The FBI are the biggest Bs of all the Cs.
The neighborhood is full of diplomats and high government officials. So it might be less due to the fact that it’s a rich neighborhood and more due to the fact that it’s a politically connected neighborhood. I’m not sure which theory is worse.
This Tweet has audio of the court’s judge, Judge Millett, noting this FBI behavior.
Was going to ask whether they had been tipped off to a coke-fueled QGOP orgy, but I guess it wasn’t.
“Please go around to the servants’ entrance.”
I suppose one of the differences between rich people and poor people is that poor people might not have back doors. It takes a certain level of wealth to have a home with enough entrances that the feds can delicately spare your feelings – or those of your swanky neighbors – by going in the tradesman’s entrance.
Another consideration would be that law enforcement has a long history of carrying out raids on the wrong address. Given that rich people tend to have attack-dog lawyers on retainer, there’s a real practical argument for trying to limit the amount that the department can be sued for in the event that the raid goes awry.
I’m not saying that this preferential treatment is in any way just, simply that I can imagine some other factors that might have contributed to the decision-making progress.
The FBI agent who thought it would be smart to write “We decided to use the back door to spare the feelings of the subject’s neighbors” in his report has probably had some interesting heart-to-heart talks with his boss since that event. Next time they’ll know simply to write “We executed a tactical entry at the rear of the premises” and leave it at that.
Do guards dogs only guard the front door? I’m not sure the relevance of that.
I doubt, on average, that a police officer is more in danger when forcing entry into a home in a wealthy neighbourhood than a poorer one where gang membership and violent crime is more common.
@beschizza Rob, I (and I’m sure, others here) appreciate you posting this. In the interest of fact: Your first sentence
unfortunately comes off somewhat misleading, because, as you may recall, in the killing of Amir Locke, the police didn’t kick down the door or ram their way in. They had obtained a key, and they quietly let themselves into the apartment with the key, before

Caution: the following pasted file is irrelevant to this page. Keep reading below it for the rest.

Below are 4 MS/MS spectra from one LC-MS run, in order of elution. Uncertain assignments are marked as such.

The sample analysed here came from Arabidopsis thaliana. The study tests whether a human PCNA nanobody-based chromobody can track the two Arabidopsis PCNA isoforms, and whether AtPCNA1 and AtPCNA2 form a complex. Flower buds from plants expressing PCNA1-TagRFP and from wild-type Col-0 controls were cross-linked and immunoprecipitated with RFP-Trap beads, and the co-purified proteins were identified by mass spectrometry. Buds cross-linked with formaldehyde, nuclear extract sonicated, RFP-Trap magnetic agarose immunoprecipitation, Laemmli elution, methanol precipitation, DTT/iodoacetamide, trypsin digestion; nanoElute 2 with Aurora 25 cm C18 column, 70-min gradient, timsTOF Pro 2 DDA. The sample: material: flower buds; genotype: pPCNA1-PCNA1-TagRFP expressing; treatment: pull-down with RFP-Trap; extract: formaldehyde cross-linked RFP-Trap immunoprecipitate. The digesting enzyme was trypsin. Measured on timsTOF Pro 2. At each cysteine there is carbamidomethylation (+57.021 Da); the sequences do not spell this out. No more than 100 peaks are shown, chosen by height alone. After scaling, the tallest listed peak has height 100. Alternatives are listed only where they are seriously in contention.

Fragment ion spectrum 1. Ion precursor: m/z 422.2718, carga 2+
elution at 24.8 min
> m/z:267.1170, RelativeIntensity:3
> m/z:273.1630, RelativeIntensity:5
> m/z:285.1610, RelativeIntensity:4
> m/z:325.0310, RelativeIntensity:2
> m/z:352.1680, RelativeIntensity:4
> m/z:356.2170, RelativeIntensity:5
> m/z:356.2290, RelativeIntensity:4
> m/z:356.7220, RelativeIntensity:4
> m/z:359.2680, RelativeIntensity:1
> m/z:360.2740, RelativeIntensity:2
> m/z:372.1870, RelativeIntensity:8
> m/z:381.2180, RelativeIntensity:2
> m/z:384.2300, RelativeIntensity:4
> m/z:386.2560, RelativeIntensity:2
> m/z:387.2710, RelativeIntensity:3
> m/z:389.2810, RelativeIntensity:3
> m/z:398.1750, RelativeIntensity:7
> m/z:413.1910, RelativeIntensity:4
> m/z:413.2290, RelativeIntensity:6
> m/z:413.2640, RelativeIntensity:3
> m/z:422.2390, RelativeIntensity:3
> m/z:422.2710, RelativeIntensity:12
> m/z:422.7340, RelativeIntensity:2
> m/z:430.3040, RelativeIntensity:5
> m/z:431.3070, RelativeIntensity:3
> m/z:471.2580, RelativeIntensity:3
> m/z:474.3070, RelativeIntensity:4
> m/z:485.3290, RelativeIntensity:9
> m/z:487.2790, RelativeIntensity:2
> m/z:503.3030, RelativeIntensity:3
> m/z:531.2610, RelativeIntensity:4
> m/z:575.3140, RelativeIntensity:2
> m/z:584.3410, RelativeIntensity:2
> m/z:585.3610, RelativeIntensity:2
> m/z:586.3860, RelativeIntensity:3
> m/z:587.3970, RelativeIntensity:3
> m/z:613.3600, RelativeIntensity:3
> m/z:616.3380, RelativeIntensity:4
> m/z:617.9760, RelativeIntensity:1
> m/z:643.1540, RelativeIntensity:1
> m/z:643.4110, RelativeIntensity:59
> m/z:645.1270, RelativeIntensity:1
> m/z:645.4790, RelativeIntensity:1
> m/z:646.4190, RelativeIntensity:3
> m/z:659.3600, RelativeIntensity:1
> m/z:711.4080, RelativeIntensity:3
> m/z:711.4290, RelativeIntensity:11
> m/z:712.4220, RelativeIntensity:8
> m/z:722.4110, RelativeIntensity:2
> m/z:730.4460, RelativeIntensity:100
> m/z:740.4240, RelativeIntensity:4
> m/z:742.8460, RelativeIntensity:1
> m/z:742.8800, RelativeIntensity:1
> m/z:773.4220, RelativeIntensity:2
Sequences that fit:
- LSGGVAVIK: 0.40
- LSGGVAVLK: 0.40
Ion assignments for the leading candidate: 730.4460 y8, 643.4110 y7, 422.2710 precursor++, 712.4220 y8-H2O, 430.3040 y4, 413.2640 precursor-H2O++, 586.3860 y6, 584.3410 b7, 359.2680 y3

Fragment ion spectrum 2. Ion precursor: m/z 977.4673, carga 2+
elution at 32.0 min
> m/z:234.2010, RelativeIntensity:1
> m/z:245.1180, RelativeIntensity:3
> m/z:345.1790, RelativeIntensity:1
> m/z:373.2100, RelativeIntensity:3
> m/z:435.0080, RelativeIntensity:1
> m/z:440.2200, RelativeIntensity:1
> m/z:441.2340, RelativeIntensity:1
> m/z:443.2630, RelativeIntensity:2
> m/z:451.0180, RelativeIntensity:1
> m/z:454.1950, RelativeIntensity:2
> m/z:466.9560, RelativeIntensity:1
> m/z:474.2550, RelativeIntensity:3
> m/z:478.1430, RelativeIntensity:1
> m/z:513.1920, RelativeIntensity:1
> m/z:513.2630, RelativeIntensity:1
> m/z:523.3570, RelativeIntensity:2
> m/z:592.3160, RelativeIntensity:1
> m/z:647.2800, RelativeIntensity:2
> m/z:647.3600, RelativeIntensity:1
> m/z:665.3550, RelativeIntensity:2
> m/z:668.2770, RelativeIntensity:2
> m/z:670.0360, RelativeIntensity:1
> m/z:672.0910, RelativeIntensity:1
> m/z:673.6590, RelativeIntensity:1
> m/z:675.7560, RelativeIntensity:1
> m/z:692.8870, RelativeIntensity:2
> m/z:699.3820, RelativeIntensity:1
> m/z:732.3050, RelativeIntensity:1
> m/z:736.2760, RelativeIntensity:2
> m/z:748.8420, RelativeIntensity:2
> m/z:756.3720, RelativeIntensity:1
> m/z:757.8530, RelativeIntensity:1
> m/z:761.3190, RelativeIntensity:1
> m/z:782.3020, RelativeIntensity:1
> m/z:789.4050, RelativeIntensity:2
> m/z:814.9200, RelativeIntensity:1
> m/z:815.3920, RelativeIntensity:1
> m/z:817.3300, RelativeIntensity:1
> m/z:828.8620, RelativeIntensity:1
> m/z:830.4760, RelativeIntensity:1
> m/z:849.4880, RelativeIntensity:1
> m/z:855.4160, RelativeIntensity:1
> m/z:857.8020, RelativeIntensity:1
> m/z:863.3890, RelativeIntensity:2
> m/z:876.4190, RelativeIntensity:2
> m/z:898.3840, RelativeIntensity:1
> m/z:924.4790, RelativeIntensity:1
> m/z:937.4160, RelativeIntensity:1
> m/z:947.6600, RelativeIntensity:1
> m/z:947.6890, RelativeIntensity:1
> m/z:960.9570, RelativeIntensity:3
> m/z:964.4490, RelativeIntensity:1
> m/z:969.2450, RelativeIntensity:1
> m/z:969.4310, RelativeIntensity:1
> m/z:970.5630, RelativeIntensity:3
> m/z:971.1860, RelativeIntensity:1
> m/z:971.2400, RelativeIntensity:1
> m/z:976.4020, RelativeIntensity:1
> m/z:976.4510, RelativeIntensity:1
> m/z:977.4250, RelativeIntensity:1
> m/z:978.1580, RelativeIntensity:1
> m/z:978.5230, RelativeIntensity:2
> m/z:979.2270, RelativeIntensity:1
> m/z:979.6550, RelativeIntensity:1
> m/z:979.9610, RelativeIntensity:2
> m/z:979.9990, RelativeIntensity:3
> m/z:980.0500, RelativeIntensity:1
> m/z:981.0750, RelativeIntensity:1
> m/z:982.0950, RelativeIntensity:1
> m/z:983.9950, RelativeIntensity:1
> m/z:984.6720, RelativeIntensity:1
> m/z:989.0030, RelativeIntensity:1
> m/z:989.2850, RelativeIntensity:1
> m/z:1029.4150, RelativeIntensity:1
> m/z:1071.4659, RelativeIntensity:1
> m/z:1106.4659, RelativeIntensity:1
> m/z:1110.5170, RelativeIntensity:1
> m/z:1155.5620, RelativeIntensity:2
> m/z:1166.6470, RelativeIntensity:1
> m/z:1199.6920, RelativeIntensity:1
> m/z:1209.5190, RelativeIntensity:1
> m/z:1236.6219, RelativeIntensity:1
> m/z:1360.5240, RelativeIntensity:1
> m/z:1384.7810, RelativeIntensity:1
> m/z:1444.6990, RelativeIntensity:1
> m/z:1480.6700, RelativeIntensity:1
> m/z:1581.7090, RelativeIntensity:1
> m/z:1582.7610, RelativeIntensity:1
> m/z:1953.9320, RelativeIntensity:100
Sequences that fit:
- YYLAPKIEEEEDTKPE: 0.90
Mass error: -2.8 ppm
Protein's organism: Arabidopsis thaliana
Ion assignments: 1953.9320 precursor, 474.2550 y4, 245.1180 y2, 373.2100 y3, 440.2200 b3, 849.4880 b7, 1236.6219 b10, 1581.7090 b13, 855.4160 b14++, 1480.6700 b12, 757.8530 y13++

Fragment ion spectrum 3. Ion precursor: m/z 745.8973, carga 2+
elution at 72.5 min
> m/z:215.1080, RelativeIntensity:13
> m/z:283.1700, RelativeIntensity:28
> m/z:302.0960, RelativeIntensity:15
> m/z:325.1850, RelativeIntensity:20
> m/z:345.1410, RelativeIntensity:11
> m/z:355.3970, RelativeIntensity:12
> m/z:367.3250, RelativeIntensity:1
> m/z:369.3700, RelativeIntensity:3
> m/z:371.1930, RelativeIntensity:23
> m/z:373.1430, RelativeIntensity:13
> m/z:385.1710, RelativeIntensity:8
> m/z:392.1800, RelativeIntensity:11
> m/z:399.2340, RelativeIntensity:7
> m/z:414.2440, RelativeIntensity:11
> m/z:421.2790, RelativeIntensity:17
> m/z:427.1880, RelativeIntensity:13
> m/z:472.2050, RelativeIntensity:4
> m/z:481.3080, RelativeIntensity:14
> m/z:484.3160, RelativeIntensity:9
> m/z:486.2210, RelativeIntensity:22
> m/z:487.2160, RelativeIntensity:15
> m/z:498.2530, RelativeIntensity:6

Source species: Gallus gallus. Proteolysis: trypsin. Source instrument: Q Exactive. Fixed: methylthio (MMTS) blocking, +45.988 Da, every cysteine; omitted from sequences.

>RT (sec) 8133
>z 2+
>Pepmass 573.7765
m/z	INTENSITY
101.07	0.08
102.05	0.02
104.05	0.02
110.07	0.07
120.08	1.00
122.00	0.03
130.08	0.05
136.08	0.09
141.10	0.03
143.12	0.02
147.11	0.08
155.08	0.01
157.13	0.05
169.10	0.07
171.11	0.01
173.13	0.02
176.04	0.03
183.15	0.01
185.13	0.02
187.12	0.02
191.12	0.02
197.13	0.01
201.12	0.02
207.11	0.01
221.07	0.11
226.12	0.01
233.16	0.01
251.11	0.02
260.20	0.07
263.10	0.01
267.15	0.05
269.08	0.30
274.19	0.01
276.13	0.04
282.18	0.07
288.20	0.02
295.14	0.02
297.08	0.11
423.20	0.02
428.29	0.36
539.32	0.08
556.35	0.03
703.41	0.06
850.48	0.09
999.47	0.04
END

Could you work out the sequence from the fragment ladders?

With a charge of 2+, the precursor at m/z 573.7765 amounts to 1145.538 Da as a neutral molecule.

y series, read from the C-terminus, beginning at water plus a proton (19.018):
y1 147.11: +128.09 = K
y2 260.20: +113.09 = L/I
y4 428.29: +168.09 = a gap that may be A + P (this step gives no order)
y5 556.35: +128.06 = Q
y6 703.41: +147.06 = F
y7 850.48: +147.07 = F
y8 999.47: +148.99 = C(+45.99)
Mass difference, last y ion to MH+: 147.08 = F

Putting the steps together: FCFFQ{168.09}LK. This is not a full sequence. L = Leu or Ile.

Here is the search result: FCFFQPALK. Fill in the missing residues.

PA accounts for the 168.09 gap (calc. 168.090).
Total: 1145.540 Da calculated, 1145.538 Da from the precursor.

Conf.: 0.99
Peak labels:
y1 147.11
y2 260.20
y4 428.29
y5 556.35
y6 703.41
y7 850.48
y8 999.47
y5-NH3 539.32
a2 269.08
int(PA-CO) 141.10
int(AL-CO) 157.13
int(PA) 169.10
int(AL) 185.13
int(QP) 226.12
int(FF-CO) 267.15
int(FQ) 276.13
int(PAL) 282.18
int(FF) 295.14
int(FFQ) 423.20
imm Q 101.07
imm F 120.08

announcing their presence rushing in shouting commands.
Probably a combination of both, but with a strong lean towards this. You go kicking in doors near someone who is well-connected, and you could find yourself in trouble.
Which is a problem as old as time, and not any less fscked up because of it.
As a clarification to your correction, the “announcing their presence” was a group of officers screaming commands.
Indeed. Thank you for adding the clarification. They screamed commands and rushed in immediately after opening the door.
I edited my previous comment.
It makes zero sense to me that “stand your ground” laws and “no-knock warrants” can co-exist. This is so much the stupidest time line.
Justice is not an essential feature of this justice system.
At this point it’s a bug, not a feature.
Like, it looks bad if the police state damages a fancy door, but, somehow, it doesn’t look bad if they sneak (or burst) into a non-fancy house and shoot non-wealthy people in their beds?
That about sums up the current ethos of TBTB.
I think @angusm was talking about lawyers. But still, Principal Ed Rooney joins the chat…
Oops, I missed the lawyer reference.
True. That’s pretty clear to any of us paying attention, and it totally saddens me.
It’s the other, Vulcan, logical part of my brain that gets so…well, I guess Vulcans wouldn’t get annoyed, but whatever the equivalent would be. Because logically you can’t uphold “stand my ground” laws and also let cops off the hook for entering under stealth of night and killing people who are maybe trying to defend themselves in their homes against unknown armed intruders.
And apologies for the slight derail, but FUCK!